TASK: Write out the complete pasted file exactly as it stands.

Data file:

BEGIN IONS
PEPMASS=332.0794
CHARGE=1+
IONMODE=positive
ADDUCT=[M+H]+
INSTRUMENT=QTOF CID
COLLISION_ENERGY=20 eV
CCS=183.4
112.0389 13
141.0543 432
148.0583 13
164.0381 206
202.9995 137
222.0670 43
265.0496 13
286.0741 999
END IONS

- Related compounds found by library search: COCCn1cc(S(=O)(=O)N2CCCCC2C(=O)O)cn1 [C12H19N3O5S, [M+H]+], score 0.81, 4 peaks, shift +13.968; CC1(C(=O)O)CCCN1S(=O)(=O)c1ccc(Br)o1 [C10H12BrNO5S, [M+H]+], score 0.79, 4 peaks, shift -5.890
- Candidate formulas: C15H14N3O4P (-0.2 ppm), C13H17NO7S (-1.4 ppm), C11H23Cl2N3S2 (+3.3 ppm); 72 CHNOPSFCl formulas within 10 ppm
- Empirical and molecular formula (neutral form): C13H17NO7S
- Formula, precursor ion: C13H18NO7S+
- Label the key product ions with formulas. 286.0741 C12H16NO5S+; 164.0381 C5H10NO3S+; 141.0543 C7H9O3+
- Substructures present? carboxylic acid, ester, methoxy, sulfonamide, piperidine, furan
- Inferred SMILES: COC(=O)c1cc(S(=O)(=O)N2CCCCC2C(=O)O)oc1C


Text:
BEGIN IONS
PEPMASS=332.0794
CHARGE=1+
IONMODE=positive
ADDUCT=[M+H]+
INSTRUMENT=QTOF CID
COLLISION_ENERGY=20 eV
CCS=183.4
112.0389 13
141.0543 432
148.0583 13
164.0381 206
202.9995 137
222.0670 43
265.0496 13
286.0741 999
END IONS

- Related compounds found by library search: COCCn1cc(S(=O)(=O)N2CCCCC2C(=O)O)cn1 [C12H19N3O5S, [M+H]+], score 0.81, 4 peaks, shift +13.968; CC1(C(=O)O)CCCN1S(=O)(=O)c1ccc(Br)o1 [C10H12BrNO5S, [M+H]+], score 0.79, 4 peaks, shift -5.890
- Candidate formulas: C15H14N3O4P (-0.2 ppm), C13H17NO7S (-1.4 ppm), C11H23Cl2N3S2 (+3.3 ppm); 72 CHNOPSFCl formulas within 10 ppm
- Empirical and molecular formula (neutral form): C13H17NO7S
- Formula, precursor ion: C13H18NO7S+
- Label the key product ions with formulas. 286.0741 C12H16NO5S+; 164.0381 C5H10NO3S+; 141.0543 C7H9O3+
- Substructures present? carboxylic acid, ester, methoxy, sulfonamide, piperidine, furan
- Inferred SMILES: COC(=O)c1cc(S(=O)(=O)N2CCCCC2C(=O)O)oc1C